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Were you part of the great Eclipse last week?
In the United States, eclipse-mania was hard to avoid. There were eclipse watching parties around the country, national TV networks pre-empted their regular programs for eclipse specials, and the path of totality even aligned with the annual Kelly Little Green Men Days Festival just outside of Hopkinsville, KY.
While my hometown of Rochester, NY only saw a partial eclipse (our total eclipse comes in 2024) the lights definitely dimmed around 2:30 PM, which was the time of peak overlap for this location. And even though it was a little cloudy, those clouds served as an excellent neutral density filter, allowing even a pocket cell phone to record the event without any additional light filtering.
Of course, professional photographers were able to capture much more dramatic pictures, including a spectacular photobomb by the International Space Station as it traversed the sun during the eclipse.
But one of the most interesting pictures to come from the eclipse was taken not on the Earth but from the moon. NASA’s Lunar Reconnaissance Orbiter has been circling our nearest celestial neighbor for over 8 years, generating the highest resolution map of the moon ever created. The LRO mission has already collected as much data as all other planetary missions combined, even surviving a collision with a meteorite along the way. But on August 21, the LRO’s cameras were aimed back at the Earth to take a picture of the eclipse from the perspective of the moon – the body that created the eclipse in the first place.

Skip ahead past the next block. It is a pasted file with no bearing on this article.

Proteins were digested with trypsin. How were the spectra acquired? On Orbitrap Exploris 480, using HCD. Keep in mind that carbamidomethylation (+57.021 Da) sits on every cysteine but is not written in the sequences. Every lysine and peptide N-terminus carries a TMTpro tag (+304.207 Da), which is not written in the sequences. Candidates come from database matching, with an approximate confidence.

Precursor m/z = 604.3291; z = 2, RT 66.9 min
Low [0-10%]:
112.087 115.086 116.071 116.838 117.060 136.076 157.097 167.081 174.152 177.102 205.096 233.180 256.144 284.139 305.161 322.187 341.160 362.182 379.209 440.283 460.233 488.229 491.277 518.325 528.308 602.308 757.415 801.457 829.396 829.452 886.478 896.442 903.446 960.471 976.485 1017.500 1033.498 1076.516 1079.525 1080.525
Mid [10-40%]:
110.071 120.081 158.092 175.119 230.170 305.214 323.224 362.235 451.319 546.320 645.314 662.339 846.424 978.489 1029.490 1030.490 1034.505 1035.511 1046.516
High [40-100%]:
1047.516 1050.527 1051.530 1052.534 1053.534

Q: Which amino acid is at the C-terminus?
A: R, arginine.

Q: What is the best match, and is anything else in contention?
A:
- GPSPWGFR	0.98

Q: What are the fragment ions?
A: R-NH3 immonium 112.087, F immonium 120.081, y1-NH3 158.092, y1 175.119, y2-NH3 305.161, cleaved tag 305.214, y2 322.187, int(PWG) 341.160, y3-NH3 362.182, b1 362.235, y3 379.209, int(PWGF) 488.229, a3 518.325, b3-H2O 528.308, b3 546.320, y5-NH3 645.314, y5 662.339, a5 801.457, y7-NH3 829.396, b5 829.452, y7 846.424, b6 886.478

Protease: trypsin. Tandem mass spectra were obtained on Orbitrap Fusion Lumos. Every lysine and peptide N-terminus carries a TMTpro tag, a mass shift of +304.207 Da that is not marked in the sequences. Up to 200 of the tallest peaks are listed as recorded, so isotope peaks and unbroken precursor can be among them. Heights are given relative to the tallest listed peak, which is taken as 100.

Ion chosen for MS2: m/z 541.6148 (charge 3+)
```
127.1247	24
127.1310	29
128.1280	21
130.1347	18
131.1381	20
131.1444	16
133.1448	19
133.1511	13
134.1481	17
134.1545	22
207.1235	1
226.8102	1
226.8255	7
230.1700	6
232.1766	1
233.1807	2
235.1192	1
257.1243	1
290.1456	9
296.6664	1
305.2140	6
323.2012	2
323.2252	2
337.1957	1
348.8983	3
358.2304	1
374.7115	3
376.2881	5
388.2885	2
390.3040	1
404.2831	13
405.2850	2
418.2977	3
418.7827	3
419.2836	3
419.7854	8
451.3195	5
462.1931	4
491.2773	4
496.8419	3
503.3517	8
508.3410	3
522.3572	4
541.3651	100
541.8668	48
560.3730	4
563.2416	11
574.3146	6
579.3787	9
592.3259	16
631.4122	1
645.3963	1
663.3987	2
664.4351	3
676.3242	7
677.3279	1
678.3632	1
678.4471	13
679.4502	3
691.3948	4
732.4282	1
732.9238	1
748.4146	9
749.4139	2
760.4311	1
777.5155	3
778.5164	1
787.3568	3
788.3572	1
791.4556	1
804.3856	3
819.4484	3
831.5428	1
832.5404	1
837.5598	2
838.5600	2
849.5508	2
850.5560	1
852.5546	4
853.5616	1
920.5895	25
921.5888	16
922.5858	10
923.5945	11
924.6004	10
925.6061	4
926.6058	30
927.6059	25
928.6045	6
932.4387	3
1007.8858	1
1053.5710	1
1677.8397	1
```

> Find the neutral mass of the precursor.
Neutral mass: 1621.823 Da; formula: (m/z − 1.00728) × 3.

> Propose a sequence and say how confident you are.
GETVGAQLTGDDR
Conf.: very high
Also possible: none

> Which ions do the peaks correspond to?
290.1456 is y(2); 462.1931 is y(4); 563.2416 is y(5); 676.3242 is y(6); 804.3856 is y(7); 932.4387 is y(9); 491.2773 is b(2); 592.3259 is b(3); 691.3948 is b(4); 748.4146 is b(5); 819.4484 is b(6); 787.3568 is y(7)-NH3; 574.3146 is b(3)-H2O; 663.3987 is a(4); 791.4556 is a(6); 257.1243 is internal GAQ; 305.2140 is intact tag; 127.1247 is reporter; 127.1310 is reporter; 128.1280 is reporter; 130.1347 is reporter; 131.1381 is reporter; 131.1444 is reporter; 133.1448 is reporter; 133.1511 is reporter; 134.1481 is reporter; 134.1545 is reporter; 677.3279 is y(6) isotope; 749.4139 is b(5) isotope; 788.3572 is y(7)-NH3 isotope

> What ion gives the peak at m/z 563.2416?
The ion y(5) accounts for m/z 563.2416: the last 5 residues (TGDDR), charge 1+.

NASA/GSFC/Arizona State University
The spacecraft’s Narrow Angle Camera – which uses an ON Semiconductor KLI-5001 image sensor – began scanning Earth at 2:25:30 PM EDT (when the eclipse was centered over the Little Green Men Days Festival). Since the Narrow Angle Camera builds up an image line by line (rather than the “all at once” capture possible from an area array sensor), it took 18 seconds to capture all 52,225 lines of the final image. The exposure time was set as short as possible (less than one-thousandth of a second) to prevent bright clouds from overexposing the image.
This isn’t the first time LRO has captured an image of Earth during a solar eclipse (the last was in 2012) and it may not be the last, assuming LRO’s mission continues to be extended through the next solar eclipse in 2024. Until then, LRO has turned its instruments back to its primary target, continuing to expand upon the unprecedented knowledge this mission has provided of our moon.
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